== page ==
Hill was named to the Arkansas Razorbacks All-Decade Team for the 1990s, and finished his Razorback career with 2,407 yards rushing, ninth place all-time at the university. Artist Nancy Couch was commissioned by then-athletic director Frank Broyles to paint two Razorback football players running behind a herd of charging razorbacks. For the players Houston Nutt chose Brandon Burlsworth and Madre Hill. The original 8" X 16" oil on canvas painting of Hill running behind Burlsworth currently hangs in the Broyles Athletic Center at the University of Arkansas.
Hill was drafted by the Cleveland Browns in the seventh round of the 1999 NFL Draft. Selected with the first pick of the seventh round, Hill was drafted ahead of players such as Chris Akins and future Pro Bowler Donald Driver. Hill played two seasons with the Browns, playing five games as a kick returner in 1999, returning 8 kicks for 137 yards. Hill spent the 2000 season on injured reserve due to a neck injury.
In 2001, Hill played in NFL Europe for the Berlin Thunder, and was the team's leading rusher with 388 yards on 69 carries (5.6 avg.). He also caught 15 passes for 295 yards (19.7 avg.), returned 7 kicks for 98 yards and scored four touchdowns (2 rushing, 2 receiving). The Thunder finished with a 6–4 record and won World Bowl IX that season, with Hill leading the Thunder in rushing with 31 yards on 8 attempts and catching 4 passes for 35 yards.
Hill's performance with the Berlin Thunder earned him a free agent contract with the San Diego Chargers in 2001. He was signed to fill in during LaDainian Tomlinson's holdout, but was released after appearing in three pre-season games once Tomlinson signed with the team. Hill's final professional season was with the Oakland Raiders in 2002, where he was part of the active roster for the Raiders in Super Bowl XXXVII, which they lost to the Tampa Bay Buccaneers.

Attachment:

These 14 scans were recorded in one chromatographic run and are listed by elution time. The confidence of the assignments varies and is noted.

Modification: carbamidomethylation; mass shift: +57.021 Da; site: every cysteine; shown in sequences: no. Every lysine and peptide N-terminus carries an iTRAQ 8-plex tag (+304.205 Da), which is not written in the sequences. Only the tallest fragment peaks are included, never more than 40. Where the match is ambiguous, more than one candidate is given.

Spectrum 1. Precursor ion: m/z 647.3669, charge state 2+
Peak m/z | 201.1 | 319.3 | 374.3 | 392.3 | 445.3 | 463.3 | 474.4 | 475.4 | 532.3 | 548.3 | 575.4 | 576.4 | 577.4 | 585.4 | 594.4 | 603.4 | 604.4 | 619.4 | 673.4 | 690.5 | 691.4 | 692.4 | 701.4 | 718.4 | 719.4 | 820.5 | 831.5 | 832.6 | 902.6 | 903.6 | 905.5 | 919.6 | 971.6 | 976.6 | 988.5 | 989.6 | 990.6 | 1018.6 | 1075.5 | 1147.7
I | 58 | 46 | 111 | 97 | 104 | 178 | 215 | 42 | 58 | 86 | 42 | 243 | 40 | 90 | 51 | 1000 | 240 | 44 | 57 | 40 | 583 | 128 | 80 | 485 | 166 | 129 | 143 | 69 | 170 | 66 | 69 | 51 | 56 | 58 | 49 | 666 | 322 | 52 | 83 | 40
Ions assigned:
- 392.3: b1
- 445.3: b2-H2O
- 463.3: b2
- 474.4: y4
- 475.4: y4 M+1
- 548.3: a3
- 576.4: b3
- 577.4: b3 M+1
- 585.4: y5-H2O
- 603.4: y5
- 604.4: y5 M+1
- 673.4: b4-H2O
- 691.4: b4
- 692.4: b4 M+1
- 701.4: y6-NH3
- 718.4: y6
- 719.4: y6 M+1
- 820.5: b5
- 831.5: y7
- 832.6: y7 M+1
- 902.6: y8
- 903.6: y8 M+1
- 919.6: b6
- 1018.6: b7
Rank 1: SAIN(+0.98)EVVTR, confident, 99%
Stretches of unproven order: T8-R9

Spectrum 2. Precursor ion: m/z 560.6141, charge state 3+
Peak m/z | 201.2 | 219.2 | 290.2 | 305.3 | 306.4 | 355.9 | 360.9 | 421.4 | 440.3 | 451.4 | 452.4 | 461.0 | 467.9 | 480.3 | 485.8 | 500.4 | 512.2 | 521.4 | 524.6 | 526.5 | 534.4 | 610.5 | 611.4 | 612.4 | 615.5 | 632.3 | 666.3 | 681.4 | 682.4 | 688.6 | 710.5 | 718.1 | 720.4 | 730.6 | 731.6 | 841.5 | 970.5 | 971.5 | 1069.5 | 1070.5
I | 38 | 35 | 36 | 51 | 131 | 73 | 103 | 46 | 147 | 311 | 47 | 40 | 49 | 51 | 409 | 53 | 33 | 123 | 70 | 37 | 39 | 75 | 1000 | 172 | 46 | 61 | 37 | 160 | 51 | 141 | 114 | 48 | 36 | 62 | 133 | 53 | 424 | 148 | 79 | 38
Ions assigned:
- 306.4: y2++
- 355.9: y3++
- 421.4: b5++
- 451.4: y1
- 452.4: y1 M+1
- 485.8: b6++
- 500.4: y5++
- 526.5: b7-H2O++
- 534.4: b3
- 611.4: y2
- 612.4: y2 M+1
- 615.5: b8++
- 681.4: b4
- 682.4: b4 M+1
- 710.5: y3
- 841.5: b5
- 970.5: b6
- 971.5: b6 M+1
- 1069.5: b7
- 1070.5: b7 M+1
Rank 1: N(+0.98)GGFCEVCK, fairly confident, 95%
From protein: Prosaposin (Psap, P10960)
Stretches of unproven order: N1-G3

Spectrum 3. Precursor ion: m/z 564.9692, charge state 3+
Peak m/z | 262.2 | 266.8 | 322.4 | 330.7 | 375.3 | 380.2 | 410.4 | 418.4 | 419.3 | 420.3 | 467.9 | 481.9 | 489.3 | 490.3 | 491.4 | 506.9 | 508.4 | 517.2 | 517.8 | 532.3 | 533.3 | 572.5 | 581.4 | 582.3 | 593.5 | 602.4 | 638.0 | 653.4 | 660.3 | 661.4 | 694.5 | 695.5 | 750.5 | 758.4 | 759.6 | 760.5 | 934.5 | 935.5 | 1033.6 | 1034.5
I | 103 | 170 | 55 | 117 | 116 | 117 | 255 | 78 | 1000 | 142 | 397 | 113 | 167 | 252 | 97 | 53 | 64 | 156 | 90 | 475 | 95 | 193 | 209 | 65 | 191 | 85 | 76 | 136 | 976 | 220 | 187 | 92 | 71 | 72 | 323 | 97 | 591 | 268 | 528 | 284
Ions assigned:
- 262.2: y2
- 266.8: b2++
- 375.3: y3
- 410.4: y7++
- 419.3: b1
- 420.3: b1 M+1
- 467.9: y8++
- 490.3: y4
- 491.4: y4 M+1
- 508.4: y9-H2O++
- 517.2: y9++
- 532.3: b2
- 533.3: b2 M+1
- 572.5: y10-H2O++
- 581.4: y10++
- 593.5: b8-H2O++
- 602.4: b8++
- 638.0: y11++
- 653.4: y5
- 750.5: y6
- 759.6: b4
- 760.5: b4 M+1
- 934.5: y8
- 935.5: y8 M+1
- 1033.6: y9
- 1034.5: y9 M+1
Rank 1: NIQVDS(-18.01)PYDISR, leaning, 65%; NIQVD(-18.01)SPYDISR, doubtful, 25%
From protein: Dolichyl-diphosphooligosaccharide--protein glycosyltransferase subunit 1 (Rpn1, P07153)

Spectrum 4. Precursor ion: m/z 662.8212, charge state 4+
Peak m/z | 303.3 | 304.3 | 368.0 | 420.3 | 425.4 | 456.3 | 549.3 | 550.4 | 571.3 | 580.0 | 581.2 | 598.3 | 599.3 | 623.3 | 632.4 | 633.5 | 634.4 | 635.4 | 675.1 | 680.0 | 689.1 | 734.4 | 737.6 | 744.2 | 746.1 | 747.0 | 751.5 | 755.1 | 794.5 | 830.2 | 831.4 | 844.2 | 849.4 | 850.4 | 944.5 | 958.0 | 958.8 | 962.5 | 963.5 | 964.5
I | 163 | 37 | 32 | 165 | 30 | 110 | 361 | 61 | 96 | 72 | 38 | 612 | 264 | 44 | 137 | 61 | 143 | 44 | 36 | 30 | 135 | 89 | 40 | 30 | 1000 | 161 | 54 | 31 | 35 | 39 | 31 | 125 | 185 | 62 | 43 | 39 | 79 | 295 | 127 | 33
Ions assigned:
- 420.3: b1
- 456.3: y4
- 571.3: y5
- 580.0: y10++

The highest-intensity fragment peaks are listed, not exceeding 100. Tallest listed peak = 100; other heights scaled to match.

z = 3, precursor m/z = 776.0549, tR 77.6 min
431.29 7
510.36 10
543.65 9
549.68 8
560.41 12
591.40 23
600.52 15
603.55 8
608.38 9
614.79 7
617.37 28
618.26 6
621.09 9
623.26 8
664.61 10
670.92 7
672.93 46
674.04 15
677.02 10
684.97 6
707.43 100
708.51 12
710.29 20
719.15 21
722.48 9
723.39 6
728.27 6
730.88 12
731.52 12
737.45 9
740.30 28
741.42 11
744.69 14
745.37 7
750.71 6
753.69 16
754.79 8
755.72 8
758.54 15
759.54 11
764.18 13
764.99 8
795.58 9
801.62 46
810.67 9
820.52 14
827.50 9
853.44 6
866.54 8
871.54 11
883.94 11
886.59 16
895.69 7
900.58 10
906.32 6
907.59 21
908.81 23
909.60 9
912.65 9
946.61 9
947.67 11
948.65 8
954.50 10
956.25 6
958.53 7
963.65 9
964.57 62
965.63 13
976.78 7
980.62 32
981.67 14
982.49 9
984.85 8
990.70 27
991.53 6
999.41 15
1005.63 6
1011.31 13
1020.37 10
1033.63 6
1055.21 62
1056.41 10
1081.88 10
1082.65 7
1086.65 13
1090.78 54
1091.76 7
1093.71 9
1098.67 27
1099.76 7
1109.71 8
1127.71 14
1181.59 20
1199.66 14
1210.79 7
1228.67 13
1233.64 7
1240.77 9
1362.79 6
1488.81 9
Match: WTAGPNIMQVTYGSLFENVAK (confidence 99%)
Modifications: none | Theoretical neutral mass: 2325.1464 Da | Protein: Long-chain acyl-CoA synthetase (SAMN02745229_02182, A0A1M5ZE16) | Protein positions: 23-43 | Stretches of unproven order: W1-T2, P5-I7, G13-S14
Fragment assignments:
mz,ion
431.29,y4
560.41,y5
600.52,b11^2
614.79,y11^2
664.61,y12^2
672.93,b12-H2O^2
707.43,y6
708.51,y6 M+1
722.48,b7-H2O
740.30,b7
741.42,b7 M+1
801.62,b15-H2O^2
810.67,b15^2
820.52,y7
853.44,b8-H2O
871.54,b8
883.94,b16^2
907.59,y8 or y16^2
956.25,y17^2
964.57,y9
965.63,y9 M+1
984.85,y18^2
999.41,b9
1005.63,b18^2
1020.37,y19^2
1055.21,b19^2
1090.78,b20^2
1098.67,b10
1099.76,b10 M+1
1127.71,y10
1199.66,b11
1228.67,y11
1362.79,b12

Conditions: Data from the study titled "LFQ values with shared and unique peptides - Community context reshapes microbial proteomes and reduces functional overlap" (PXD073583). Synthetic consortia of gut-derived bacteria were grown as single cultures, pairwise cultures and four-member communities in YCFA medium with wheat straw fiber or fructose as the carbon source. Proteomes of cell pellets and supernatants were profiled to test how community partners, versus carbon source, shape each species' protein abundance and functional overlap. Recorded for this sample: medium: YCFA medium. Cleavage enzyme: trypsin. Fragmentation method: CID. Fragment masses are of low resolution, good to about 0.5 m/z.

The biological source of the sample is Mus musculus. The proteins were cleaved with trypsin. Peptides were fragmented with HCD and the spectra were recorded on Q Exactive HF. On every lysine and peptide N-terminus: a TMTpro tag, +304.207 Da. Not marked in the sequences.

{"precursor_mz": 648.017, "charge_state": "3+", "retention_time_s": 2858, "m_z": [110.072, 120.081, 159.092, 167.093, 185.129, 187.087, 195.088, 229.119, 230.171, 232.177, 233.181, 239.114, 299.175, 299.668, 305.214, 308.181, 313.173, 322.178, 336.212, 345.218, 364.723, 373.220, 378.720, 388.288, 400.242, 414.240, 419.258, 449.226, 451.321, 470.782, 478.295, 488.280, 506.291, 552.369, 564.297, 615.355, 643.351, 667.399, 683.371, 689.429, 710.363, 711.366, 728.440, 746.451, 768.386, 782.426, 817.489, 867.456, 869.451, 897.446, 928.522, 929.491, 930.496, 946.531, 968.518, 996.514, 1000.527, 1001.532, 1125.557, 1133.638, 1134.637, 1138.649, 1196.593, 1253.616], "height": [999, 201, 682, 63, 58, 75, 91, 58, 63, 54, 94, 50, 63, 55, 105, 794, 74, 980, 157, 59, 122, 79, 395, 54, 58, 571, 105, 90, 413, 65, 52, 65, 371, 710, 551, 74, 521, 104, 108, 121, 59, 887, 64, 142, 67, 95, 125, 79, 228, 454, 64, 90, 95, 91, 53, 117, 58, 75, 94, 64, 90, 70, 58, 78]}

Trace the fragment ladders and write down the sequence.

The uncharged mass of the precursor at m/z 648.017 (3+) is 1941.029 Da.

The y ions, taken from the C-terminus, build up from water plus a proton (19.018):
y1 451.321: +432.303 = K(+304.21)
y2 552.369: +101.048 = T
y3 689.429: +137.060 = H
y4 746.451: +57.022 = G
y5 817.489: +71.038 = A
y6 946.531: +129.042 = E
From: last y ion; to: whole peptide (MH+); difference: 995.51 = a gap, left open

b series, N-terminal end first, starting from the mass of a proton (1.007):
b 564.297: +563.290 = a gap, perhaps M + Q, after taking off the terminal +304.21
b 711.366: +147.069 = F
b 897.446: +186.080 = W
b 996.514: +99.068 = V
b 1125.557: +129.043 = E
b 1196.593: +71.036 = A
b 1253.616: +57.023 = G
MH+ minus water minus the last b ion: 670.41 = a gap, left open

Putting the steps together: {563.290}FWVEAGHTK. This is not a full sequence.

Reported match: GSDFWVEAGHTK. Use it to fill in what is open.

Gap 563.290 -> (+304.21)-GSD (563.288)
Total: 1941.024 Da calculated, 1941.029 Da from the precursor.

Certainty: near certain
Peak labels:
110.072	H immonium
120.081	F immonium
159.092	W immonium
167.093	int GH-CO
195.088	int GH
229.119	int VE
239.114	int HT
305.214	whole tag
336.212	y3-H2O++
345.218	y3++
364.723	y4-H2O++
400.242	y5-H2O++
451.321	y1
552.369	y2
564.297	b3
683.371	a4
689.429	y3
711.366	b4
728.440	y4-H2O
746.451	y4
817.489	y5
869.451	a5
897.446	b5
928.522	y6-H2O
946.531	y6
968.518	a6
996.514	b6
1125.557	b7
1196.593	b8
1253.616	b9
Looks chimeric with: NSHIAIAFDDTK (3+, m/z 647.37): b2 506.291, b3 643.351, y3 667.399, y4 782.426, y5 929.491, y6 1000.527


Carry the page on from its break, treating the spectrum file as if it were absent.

After playing for the Raiders, Hill returned to the University of Arkansas, where he served as a graduate assistant to head football coach Houston Nutt in 2004. In 2005, Hill was hired by Steve Spurrier at the University of South Carolina as running backs coach. The Gamecocks finished the 2005 season with a 7–5 record and were invited to the Independence Bowl. Hill coached running backs at Florida International University for head coach Don Strock during the 2006 season.
- Excerpt from the book "The Game of My Life"
- Youth league institutes TD limit for eleven year old.
- Derek Lawson breaks Hill's rushing record
- Arkansas High School Record Book, updated July, 2012.
- Madre Hill's 1999 NFL Draft Bio
- Hill Has Climbed a Mountain
- Arkansas Razorbacks football media guide
- Top ten all-time Razorback rushing list
- Painting of Burlsworth and Hill
- smaller image of "charging razorbacks" painting
- Chargers sign Madre Hill from World League
- Madre Hill's NFL Europe statistics
- Berlin Thunder win World Bowl IX
- Hill released by Chargers
- Madre Hill's bio on hognation.net
- Gamecocks name Hill running backs coach
- Madre Hill bio from rivals.com